“We must fix the water leaking from the roof,” shouts a parishioner. “There are water stains running down the walls of our church!”
Does this sound familiar? If so, you’re not alone. What if I told you there was a way to avoid this conversation, and, more importantly, avoid the whole situation?
It is important to note that insurance policies do not cover items that have stopped working due to wear and tear or overuse. As the insured, you have the responsibility for the upkeep and maintenance of your property. Property maintenance includes small projects, like changing a light bulb or a furnace filter, along with more extensive procedures, such as painting, replacing fixtures, replacing the roof, or replacing an HVAC unit when it is nearing the end of its life. By addressing things before they escalate, maintenance can prevent unexpected problems from occurring in the future.
You may be saying to yourself that regular maintenance will get expensive. It might, but in the long run it will save you money. For example, keeping your roof clear of snow and debris can help it last longer, so you won’t have to pay for a new roof before its expected time. Small things around every building can break, but maintaining them can keep them in better condition and prevent additional damage.
Performing the necessary maintenance can also increase safety and minimize the risk of injuries. If you fail to keep your building safe for your attendees, you may even find yourself in legal trouble.
Further, proactively keeping your property in good condition helps maintain its property value and the property values of the area. Overall, your property maintenance strategy will save you money and keep everyone who enters the building safer.
A Few Ways to Maintain Your Property
1. Check everything periodicallyDoing a walk-through every few months is a great way to identify potential damage, allowing you to handle the repairs immediately. The inspection doesn’t have to be thorough, but you should look at areas where significant problems could be forming. This routine task could also help you prevent future emergencies that can end up costing a lot. Using Adventist Risk Management, Inc.’s (ARM) seasonal maintenance inspection forms can make the job quicker and easier and can ensure you (or others) do not forget important items.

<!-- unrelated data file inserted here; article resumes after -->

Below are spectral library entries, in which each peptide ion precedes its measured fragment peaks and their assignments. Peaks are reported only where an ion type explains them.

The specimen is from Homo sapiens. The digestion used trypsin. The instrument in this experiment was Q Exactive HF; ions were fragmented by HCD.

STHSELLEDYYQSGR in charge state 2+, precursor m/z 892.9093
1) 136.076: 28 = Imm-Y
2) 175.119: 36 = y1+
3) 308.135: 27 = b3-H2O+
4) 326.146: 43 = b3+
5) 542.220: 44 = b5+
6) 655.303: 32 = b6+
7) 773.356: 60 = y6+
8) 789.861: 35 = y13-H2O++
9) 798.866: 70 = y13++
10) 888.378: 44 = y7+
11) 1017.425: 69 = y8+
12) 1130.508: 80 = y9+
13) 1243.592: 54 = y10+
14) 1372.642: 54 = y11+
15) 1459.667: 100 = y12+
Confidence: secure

2. Complete routine maintenanceOccasionally, you’ll need to take care of routine jobs to keep the building functional. It can help prevent significant problems in the future if you regularly do things such as change the air filters, service the HVAC system, maintain the landscaping, check the smoke detectors, and change the batteries on select devices.
3. Focus on high-traffic areasChurches and schools get a lot of traffic, and some areas are busier than others, especially foyers, bathrooms, fellowships halls, and offices—just to name a few. The floors and walls in these areas may require extra attention. Because they’re likely to require more work, focus your inspections and maintenance on areas that are used by the highest number of people.
4. Repair damage immediatelyBefore it has the chance to worsen, immediately take care of any damage you notice around the property. It might be tempting to put off a minor repair and wait until it becomes essential, but this could end up costing you more money, especially if a malfunctioning piece of equipment damages other parts of the building.
5. Monitor for moldMold can do extensive damage to your structure and can also be a sign of rotting wood underneath it. Keep an eye out for mold near your plumbing fixtures. You must address the issue immediately, as mold can also signal a potential plumbing problem. If mold is detected, you’ll need to clean the area thoroughly before people can use the building again.
6. Keep to codeIt is essential that the entire building is always up to code. Your maintenance schedule should focus on ensuring the property meets your local building codes because legal problems could follow if you don’t have all upgrades in place at any given time. Make a list of needed upgrades and designate it as a project, tackling the items one at a time. You can also include this project on your list of offering categories so you have a dedicated fund where members can set aside money for this.
7. Get assistanceProperty maintenance is a lot of work, so consider hiring a professional if necessary. You might find a single company that handles all the maintenance, including hiring subcontractors, or you can look for various contractors to complete the work for you. Hiring experts to handle the jobs is the best way to ensure the projects are completed safely. When hiring professionals, make sure they carry the necessary insurance, such as workers’ compensation and liability insurance. Ask to see a copy of their current ACORD 25 certificate of liability insurance form. An ACORD certificate of liability insurance is a document that proves you (or, in this case, your vendor) have liability insurance coverage. It is not rude or invasive to ask for this information; in fact, it can end up protecting your church from legal trouble in the future.
Risk management is all about staying ahead of the game, and these tips can provide you with a framework for keeping your building in a functional state. First, you identify the risk, and then you plan and create a strategy to control the risk. Ultimately, with the enforcement of prevention resources and practices, you can have peace of mind knowing you were proactive. And if an accident does occur, Adventist Risk Management, Inc., is ready to assist you.